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Thread: WGA Strike & all related issues

  1. #21
    Fool... but no pity. Krom's Avatar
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    Re: WGA Strike & all related issues

    The Tonight Show stuff getting ugly is just a sign of more to come.

    NBC is doing all kinds of crazy talk. Guest hosts, for example, who will pretty much be any celeb they can con into crossing the picket lines. Balanced against some bogus claim that they, NBC, are only doing this to "spare the show's staff being fired".

    Incidentally, Conan O'Brian and his staff are apparently getting the same kind of firing threats as Leno. And its of historical note that in 1988 (the sixth month long strike), both Johnny Carson and David Letterman (then both on NBC) folded and came back on the air, unscripted, under precisely this kind of "the staff will get fired otherwise" pressure. Except in that case, the network didn't apply that hammer until the strike had gone on for months, not days.

    This is going to start to affect everything. Talk shows still airing, talk shows the networks want to get back on, reality shows, scripted shows where scripts are complete but they haven't shot them yet but where actors refuse to show up. Lawsuits and firings will be lofted around like missiles. And its not like the threats will all be coming from one side--the tactics are getting ugly on both sides. Ellen Degeneres has apparently already gotten ripped a new one by the WGA for going back on the air sans writers (because contractually her show has syndication contracts which can't be circumvented). The WGA says they are planning to specifically picket Ellen's show if she stays on the air. Degeneris' representation says that she's essentially in the same position as Oprah, Dr. Phil, Regis and Kelly, and other shows of that ilk, and none of them are being pressured off the air.

    Here's an interesting tidbit: Courtney Cox apparently walked off the set of "Dirt", a show SHE produces. While a lot of producers have done that because they are hyphenates (writer-producers, I mean... think Tim Kring or Damon Lindelof), Cox is probably the first hyphenated-producer (in her case, actor-producer) to walk off their show strictly from sympathy, rather than being a WGA member.
    Last edited by Krom; 11-10-2007 at 04:34 AM.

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  2. #22
    Crazy Shutterbug Harmony2000's Avatar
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    Re: WGA Strike & all related issues

    Well I already went on NetFlix and ordered the season sets of a bunch of shows I never watched but had meant to.. my way of battening down the hatches so to speak and also because to be honest so many of the shows on right now just aren't interesting me.

    I can understand some of these people crossing the picket lines especially when being threatened. One of the networks issued letters that they are in breech of contract and if they don't come back they will be fired and replaced by those willing to cross the lines.

    There are some shows that I think can actually benefit from having new writers. I haven't decided yet how I feel about the whole thing because I can see where the writers are coming from BUT as a viewer who will be paying the price? Yeah.... haven't decided yet ask me again in January when there is absolutely nothing on TV.

  3. #23
    FORT Fogey Florimel's Avatar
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    Re: WGA Strike & all related issues

    I am a strong liberal and someone who used to work in television, so one might think I support the writers' union. That assumption would be wrong.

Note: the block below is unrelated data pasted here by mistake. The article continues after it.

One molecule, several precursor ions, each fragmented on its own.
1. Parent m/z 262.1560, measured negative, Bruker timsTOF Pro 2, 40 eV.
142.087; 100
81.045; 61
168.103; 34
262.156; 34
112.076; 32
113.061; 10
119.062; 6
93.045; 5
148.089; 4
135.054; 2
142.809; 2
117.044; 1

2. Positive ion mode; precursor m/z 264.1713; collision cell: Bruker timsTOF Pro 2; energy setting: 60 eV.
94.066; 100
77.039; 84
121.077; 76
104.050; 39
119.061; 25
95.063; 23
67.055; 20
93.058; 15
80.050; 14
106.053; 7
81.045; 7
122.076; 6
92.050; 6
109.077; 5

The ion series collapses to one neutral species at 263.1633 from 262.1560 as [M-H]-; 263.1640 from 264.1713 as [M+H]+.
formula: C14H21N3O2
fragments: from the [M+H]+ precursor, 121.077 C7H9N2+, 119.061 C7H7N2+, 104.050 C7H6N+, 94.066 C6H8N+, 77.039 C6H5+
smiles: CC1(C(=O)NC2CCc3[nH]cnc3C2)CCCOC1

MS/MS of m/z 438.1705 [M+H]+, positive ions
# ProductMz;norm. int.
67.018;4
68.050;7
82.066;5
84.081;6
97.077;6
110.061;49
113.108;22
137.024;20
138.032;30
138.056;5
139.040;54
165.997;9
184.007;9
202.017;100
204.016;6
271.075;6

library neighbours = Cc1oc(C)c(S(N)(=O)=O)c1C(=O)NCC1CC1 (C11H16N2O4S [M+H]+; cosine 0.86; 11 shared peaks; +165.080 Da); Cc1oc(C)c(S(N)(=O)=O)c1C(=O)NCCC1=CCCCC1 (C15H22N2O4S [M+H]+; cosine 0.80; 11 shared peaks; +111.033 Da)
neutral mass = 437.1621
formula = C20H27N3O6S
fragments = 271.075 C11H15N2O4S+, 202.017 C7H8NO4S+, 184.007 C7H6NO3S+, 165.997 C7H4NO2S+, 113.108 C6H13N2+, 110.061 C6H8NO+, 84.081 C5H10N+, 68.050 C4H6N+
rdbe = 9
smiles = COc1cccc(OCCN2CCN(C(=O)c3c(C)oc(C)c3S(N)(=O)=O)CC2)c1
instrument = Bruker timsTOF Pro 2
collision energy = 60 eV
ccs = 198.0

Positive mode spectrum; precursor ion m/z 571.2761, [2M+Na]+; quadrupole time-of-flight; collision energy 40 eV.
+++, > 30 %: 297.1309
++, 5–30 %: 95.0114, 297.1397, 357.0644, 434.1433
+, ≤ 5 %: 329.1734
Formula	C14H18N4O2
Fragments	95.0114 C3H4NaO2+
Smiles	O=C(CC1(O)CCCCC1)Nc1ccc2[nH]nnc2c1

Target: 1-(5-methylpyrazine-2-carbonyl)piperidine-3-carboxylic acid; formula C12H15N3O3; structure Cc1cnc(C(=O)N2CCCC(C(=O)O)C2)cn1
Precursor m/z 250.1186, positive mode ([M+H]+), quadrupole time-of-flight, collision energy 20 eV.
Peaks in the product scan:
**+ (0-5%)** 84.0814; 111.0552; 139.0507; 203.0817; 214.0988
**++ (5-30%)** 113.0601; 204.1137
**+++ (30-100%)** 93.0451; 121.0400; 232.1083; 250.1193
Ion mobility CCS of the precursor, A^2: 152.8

This is about greed on both sides. Unions, so needed when they were first formed, have become as greedy and corrupt as the management they oppose. It's not about the writers; it's about power as it is with most large organizations whether they be business, government, military, or religious. In general, I do not support strikes.

    Of course the actors and techical people support the writers strike; they have very strong unions of their own (SAG, AFTRA, AGVA, IATSE, DGA,) to contend with if they don't. Networks and sponsors are no better; they care only for their bottom line and nothing about the viewers who support them.

    What the entertainment industry needs to learn is that they are recretation, not necessity. I love television and films, but I can survive without them. We can talk, we can rent DVD's, we can play cards or games at home or online, we can read books.

    Viewers are customers. Annoy them enough and many will not come back.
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  4. #24
    Crazy Shutterbug Harmony2000's Avatar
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    Re: WGA Strike & all related issues

    Exactly Florimel, I've already started making the move towards watching more DVD's and that was because of my hate of most of the shows on right now. So how about they strike and take away the couple of shows I like? Yeah.. watch if I end up not coming back to scripted TV and bet I won't be the only one.

    Its a basic tenet of business.. keep the customers happy and in like you said the greed on both sides they have completely overlooked that.

  5. #25
    FORT Fogey Tigerusty's Avatar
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    Re: WGA Strike & all related issues

    Quote Originally Posted by Florimel;2659818;
    I am a strong liberal and someone who used to work in television, so one might think I support the writers' union. That assumption would be wrong.

    This is about greed on both sides. Unions, so needed when they were first formed, have become as greedy and corrupt as the management they oppose. It's not about the writers; it's about power as it is with most large organizations whether they be business, government, military, or religious. In general, I do not support strikes.

    Of course the actors and techical people support the writers strike; they have very strong unions of their own (SAG, AFTRA, AGVA, IATSE, DGA,) to contend with if they don't. Networks and sponsors are no better; they care only for their bottom line and nothing about the viewers who support them.

    What the entertainment industry needs to learn is that they are recretation, not necessity. I love television and films, but I can survive without them. We can talk, we can rent DVD's, we can play cards or games at home or online, we can read books.

    Viewers are customers. Annoy them enough and many will not come back.